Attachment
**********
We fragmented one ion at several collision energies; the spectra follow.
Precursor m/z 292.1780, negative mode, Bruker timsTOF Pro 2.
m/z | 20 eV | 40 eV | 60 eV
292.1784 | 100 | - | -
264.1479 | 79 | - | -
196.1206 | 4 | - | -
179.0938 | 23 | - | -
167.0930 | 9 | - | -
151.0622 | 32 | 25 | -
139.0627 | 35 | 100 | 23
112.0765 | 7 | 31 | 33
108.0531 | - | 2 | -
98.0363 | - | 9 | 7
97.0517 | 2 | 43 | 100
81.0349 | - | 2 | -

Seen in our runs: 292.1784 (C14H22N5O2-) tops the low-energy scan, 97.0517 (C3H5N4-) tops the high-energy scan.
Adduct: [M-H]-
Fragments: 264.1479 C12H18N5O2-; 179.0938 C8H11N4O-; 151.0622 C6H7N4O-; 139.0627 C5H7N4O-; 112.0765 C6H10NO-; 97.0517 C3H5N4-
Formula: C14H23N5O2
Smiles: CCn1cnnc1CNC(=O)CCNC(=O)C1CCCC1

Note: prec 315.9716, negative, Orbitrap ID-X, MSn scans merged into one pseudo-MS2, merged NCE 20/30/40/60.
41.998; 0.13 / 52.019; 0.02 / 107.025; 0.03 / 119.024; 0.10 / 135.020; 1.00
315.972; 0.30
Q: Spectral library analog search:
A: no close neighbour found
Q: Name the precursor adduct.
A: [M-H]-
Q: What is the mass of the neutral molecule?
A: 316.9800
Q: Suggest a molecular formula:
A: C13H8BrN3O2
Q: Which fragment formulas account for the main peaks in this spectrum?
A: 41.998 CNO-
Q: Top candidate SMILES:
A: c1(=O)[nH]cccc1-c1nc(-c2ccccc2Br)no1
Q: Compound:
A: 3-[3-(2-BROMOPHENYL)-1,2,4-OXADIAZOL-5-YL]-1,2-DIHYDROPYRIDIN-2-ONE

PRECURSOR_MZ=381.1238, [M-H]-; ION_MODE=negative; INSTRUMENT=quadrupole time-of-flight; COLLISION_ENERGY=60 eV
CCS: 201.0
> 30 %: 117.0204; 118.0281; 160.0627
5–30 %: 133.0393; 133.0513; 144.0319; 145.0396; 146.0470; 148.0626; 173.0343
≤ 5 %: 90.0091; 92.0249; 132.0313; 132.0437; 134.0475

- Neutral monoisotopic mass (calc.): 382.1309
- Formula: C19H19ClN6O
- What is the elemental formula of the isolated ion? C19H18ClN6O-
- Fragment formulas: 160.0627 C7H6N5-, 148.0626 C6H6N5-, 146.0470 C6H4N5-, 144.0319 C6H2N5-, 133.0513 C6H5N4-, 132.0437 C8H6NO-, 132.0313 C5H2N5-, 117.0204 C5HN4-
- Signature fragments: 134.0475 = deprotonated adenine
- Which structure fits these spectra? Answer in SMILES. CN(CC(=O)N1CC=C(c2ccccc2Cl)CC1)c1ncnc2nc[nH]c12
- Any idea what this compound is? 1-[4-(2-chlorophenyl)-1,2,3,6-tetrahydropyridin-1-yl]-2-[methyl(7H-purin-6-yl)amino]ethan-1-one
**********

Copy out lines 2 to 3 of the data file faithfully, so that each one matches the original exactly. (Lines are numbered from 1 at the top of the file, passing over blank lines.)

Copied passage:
Precursor m/z 292.1780, negative mode, Bruker timsTOF Pro 2.
m/z | 20 eV | 40 eV | 60 eV